Former president Gerald Ford was interviewed following his term of office. When asked the question, “President Ford—if you could do your career
all over again, what would you change?” his answer was quick and candid. He simply said, “I’d go back to school and learn to communicate more effectively. So much of any career depends on the effective communication of ideas and vision.”
Information is more readily available today than ever before.
Communication, however, is an increasing challenge. We just don’t have time to really communicate well. Our current culture, full of technology, speed and convenience, makes effective communication even more challenging. Consequently, people long to follow a leader who is a great communicator. Consider this…
- Attention spans are becoming shorter.
- Expectations of value are getting greater.
- Patience for “average” content is becoming slimmer.
- The demand for customization in a message is growing larger.
- The price people will pay for left-brain information is shrinking faster.
- The filters in our brains that screen information are getting stronger.
- Competition for attention is becoming stiffer.
That’s why great communicators are so highly valuable. One of my greatest concerns for higher education is the disparity between the ways faculty and students prefer to give and receive communication. It isn’t that teachers cannot communicate with students anymore. It’s simply that the desired modes of communication are changing with our culture, and many of our schools’ faculty in the U.S. won’t change with them.
I must admit, I have my own issues. Last year, I mentored a group of student leaders in Atlanta, where I live. After each meeting, I’d email the students to remind them of our next meeting and the assignments from the last meeting. Finally, I realized the students never got my reminders. I asked them why they weren’t getting my emails. One of the students got honest. He said, “Mr. Elmore, I never read email. Can you text us?” It was a light bulb moment. That little comment began a conversation where I learned that those students viewed email as a way to “communicate with older people.”
In 2008, we hosted a focus group of students (ages 16-24) and asked: What are your preferred mediums of communication? Their response wasn’t surprising. Their top eight mediums of communication are:
1. Text messaging
2. Internet (e.g., Facebook)
3. iPods and Podcasts
4. Instant messaging
5. Cell phones
6. DVDs / CDs
I want you to notice a few things about this list. First, note that email is last on the list. As I mentioned above, students often view email as “a way to communicate with older people.” Second, with one exception, this list moves from more personal to less personal in nature. They want something customized, not generic, if they’re gong to pay attention. Third, and most importantly, these students prefer a “screen” for six out of their top eight favorite methods of communication.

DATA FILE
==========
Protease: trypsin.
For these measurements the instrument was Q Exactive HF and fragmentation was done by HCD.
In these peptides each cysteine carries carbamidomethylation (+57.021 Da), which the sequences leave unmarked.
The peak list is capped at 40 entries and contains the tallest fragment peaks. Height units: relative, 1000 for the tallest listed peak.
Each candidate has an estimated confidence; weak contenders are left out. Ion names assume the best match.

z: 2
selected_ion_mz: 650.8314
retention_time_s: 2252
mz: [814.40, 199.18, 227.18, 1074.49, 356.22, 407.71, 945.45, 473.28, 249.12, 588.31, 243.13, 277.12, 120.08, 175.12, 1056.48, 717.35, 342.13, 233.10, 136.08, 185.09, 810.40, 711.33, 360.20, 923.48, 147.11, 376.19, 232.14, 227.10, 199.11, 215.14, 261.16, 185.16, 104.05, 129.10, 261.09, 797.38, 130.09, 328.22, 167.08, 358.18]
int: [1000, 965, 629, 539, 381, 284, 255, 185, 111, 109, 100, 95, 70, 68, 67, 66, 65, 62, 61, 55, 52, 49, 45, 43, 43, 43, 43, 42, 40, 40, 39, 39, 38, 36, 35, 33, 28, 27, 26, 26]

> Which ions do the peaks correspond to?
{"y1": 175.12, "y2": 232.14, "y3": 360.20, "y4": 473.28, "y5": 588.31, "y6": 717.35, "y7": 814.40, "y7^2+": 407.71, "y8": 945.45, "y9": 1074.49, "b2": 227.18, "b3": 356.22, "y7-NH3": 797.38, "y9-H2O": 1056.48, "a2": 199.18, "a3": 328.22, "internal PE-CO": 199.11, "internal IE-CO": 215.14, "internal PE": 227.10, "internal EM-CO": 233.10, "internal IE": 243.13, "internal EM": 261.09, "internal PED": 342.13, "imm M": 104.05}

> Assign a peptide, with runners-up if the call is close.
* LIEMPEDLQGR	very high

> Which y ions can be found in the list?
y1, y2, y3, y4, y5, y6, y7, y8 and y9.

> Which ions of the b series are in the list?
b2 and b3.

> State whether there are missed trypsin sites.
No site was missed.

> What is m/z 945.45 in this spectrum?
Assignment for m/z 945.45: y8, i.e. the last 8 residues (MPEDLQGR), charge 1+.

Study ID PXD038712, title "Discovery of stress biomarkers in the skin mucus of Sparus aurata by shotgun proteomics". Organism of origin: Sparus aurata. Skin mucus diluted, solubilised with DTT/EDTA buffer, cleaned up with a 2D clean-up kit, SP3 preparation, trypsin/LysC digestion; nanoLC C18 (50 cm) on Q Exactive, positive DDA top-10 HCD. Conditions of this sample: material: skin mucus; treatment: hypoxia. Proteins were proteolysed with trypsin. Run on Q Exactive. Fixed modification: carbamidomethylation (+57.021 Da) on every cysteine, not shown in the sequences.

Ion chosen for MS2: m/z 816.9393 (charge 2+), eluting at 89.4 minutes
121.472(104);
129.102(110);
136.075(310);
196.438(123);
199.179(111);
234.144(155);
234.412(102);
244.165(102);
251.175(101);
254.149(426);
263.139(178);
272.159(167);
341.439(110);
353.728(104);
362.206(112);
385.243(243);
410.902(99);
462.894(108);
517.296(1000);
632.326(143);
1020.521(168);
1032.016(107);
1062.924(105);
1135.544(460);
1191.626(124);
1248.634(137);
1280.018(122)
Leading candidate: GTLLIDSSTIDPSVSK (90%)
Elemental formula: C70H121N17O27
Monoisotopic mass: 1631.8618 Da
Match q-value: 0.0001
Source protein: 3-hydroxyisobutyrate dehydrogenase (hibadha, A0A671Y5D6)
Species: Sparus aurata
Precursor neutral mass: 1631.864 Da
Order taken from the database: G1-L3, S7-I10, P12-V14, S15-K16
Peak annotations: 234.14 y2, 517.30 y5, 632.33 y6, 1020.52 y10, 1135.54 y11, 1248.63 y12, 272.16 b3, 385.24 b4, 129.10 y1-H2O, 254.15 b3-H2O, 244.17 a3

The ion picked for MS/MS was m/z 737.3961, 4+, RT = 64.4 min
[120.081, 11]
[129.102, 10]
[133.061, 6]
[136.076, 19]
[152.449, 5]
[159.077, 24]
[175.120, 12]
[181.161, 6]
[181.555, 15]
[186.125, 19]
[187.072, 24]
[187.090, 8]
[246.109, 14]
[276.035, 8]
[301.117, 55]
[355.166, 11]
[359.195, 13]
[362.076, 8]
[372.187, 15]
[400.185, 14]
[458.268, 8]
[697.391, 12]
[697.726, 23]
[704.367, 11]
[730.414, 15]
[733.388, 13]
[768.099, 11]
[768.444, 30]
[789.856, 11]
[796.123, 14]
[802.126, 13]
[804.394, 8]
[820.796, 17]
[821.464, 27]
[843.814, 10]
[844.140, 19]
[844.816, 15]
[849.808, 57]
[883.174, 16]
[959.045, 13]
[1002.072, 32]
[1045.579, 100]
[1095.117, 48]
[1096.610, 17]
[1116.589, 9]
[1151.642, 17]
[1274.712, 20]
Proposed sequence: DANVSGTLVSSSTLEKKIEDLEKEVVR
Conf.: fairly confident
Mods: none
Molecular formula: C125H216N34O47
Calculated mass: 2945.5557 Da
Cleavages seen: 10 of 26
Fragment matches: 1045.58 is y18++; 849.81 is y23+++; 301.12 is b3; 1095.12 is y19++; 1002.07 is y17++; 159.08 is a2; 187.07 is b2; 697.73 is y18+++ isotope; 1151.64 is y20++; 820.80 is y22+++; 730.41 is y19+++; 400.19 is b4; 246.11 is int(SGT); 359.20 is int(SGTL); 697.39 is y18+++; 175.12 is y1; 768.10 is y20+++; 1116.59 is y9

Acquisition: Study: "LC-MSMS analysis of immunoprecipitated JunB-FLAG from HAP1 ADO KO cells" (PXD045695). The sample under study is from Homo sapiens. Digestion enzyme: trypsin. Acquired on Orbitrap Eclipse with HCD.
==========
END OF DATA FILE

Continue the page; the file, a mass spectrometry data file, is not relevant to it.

It’s instant, it’s customized, it’s personalized, it’s almost always visual – if we want to connect with the next generation, our communication must be as well!
Good communication today doesn’t involve changing the “what” of our message, but the “how.” For the most part, our content and lesson plans are sound. The need is to re-visit the “how” of our message. How are we delivering the content we wish to communicate to students?
Let me suggest some ideas below to discuss with your team. In my book, Habitudes For Communicators, I include the following images that give us a picture of what next generation communication looks like.
1. Mirrors and Windows
Communicators must use mirrors and windows when they speak. When a communicator provides a window for people to see into his/her life, they receive a mirror to see into their own. Speakers must identify with the people. When they do, their window puts a mirror in the hands of the listener.
2. #3 Pencil
A pencil company couldn’t even give away their #3 pencils. Why? They are too hard to use. Communicators make their message user-friendly. They keep things simple, not hard. Both the big idea and the action step they hope for are simple to grasp and act on. Read more about #3 pencil in this post.
3. House on Fire
Students learn on a “need to know” basis. Don’t just jump into your topic, take time to explain the relevance of it. Why should they listen? If their house is on fire—they will listen. We must create incentive for them to believe they need to know what we are communicating.
4. Movies or Meetings
Which would you rather attend: a meeting or a movie? Are you kidding? 99% of the time, people would much rather go to a movie than a meeting. Why? Movies contain something most meetings don’t: Story. Conflict. Action. Resolve. Good communication contains those elements as well.
5. Find Your Mom
People’s number one fear in life is public speaking. One of the quickest ways to reduce anxiety as a speaker is to find friendly eyes in the audience; people who want you to win—like your mom. Good communicators find ways to remain poised and deliver their content in a natural and confident way.
How does your communication need to adjust to connect with the next generation?